Five Swiss cantons to extend pilot scheme to offer jobs in agriculture to refugees

The trial phase launched in 2015 saw 30 refugees or people on short term visas trained and employed in farming jobs in the last three years. The project was largely deemed successful by its evaluators and will now be extended until 2022.

Five Swiss cantons to extend pilot scheme to offer jobs in agriculture to refugees
A participant in the program. Photo: Union Suisse des Paysans.

The project 'Working with farmers' was launched by the Swiss Union of Farmers and the Swiss State Secretariat for Migration in 2015 and aimed to solve two problems: Integrating refugees and filling the employment gap in Switzerland's farming and livestock sectors.

Of 45 trial places that were made available on the program, 30 were filled. Each worker received 3,200 Swiss francs (€2,772) per month and an additional 200 Swiss francs (€173) for successfully overcoming the required bureaucratic hurdles. 21 of the 30 participants received further work or a permanent contract at the end of the trial phase. The project cost 280,000 Swiss francs (€242,000) over three years to implement. 

Following a review of the project by the School of Agricultural, Forest and Food Sciences (HAFL) in the canton of Bern, the scheme will now be extended until 2022, according to a statement issued by the Swiss government's portal on August 8th. 

The evaluator's report noted that the participants' language abilities improved throughout the scheme, as did their social and professional skills, according to the employers.

The national nature of the project however entailed a large amount of coordination and red tape, according to the organisers. Participants often had no driving license or vehicle and faced difficulties getting to and from work in rural areas. The report also notes that the “familiarization” phase was “complicated” – many of the participants were not accustomed to the rhythms of agricultural life and language and culture barriers took time to erode.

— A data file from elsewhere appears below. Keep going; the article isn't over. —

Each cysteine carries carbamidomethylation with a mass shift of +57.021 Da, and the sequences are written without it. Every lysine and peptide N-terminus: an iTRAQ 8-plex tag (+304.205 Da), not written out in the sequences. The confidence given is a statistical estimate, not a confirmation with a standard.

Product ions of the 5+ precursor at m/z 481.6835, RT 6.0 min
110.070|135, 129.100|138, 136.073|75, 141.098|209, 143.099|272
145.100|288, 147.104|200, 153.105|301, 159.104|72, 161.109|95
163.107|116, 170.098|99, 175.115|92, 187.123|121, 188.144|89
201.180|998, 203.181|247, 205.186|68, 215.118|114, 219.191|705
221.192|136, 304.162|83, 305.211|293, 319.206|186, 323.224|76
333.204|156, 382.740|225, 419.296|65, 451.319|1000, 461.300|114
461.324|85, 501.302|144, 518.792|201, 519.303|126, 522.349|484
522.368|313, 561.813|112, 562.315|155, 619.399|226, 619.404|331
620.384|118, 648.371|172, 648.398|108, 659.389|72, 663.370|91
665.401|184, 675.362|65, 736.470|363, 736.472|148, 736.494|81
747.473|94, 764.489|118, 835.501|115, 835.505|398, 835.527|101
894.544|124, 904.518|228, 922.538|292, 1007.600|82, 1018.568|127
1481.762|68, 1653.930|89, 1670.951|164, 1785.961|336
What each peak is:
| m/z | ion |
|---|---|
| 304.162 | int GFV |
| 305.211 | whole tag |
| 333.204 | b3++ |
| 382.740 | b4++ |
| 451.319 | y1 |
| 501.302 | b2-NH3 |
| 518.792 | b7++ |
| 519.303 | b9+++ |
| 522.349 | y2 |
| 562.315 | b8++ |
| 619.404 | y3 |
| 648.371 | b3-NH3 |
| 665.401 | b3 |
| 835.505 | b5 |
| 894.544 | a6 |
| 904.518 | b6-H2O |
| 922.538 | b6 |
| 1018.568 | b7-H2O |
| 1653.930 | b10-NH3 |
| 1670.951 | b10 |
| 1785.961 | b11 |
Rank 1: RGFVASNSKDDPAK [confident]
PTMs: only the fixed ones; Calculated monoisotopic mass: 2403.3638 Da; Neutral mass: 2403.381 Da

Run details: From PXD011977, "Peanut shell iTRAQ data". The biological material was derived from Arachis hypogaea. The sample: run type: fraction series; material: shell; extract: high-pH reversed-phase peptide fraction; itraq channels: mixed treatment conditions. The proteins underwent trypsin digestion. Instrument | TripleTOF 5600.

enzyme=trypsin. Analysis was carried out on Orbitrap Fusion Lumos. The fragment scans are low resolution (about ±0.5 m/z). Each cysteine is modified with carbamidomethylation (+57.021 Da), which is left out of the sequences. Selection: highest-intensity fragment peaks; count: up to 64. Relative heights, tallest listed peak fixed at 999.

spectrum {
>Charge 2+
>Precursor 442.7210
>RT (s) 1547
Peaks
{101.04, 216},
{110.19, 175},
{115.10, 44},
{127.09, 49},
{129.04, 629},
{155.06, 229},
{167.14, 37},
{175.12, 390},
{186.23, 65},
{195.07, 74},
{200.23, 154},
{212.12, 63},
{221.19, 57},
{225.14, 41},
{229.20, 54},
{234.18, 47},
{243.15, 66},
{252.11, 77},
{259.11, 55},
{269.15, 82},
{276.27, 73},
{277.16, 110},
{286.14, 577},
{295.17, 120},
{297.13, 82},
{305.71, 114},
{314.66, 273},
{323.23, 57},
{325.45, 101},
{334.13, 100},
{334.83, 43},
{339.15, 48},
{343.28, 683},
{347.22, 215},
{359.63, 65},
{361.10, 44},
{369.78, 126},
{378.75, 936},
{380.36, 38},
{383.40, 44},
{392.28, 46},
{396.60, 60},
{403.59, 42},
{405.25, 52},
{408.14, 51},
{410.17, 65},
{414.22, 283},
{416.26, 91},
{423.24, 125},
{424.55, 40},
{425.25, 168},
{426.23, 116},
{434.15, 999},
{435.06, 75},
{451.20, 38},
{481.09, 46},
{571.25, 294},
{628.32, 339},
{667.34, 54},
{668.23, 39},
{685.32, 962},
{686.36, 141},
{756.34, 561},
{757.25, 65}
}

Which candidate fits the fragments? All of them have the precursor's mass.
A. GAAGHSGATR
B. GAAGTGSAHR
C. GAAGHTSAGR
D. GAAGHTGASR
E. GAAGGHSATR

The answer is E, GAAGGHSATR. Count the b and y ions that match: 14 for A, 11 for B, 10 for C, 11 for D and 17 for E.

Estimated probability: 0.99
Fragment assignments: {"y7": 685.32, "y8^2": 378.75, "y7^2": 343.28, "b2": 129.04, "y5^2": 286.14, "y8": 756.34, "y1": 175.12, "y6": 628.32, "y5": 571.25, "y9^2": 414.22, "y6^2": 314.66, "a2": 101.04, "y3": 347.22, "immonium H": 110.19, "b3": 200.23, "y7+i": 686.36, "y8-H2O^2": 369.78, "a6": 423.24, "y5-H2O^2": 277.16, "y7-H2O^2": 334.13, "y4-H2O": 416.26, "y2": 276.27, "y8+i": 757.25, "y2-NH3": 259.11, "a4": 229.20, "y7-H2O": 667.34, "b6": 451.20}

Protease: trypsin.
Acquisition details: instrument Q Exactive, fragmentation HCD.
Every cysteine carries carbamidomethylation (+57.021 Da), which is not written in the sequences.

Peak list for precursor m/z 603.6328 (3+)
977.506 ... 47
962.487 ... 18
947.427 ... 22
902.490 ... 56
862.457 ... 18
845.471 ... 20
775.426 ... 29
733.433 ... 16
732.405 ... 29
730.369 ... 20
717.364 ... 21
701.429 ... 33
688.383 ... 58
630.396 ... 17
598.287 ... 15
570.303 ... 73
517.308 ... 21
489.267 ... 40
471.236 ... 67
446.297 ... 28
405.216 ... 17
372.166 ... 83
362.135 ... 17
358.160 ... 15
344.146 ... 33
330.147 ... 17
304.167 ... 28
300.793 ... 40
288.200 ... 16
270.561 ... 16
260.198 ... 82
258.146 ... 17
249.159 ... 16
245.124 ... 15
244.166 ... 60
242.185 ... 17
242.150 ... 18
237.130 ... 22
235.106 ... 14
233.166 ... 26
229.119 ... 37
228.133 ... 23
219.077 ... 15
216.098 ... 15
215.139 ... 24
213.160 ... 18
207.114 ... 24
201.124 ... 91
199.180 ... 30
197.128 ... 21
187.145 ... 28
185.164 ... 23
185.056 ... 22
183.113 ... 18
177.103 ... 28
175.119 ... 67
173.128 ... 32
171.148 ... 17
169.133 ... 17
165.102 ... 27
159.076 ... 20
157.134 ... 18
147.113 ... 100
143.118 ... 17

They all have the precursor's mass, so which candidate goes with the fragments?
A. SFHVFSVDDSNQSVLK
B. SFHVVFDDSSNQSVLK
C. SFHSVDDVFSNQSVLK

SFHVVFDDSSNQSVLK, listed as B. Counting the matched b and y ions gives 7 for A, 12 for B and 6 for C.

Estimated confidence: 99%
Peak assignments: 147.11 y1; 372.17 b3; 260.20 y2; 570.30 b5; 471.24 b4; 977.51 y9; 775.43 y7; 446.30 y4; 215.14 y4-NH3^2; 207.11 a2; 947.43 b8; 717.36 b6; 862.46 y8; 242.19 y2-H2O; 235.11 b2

The Swiss Union of Farmers made several suggestions to improve the project. Coordination should be at a cantonal level, refugees should be supported to live outside of the farms, language courses should be provided in parallel, while employers should be sensitized to the refugees' situations. 

Five cantons – Bern, Aargau, Ticino, Friburg and Neuchâtel – have proposed that the project nevertheless be extended from August 2018 and that participants be offered the opportunity to receive formal training at a Swiss agricultural institute before starting their job. Twelve refugees will begin a course in mid-August at the Inforama Rütti adult education centre just outside the Swiss capital Bern. 

The largest number by far of agri-food chain employers are in Bern, followed by the cantons of Lucerne, St Gallen and Zurich respectively.  

The preparation for apprenticeships in agriculture will form part of a national migration policy that will see between 800 and 1,200 refugees and residents on short term stays trained for positions in the Swiss labour market in ten different sectors by 2022. 

“At the end of this training, refugees will have a good overview of the world of work in agriculture,” says the government's statement.

In 2017, Switzerland raised more than 11,000 chickens in the poultry sector.  The number of poultry raised doubled between 2000 and 2016, according to the latest data from Switzerland's Federal Office of Statistics.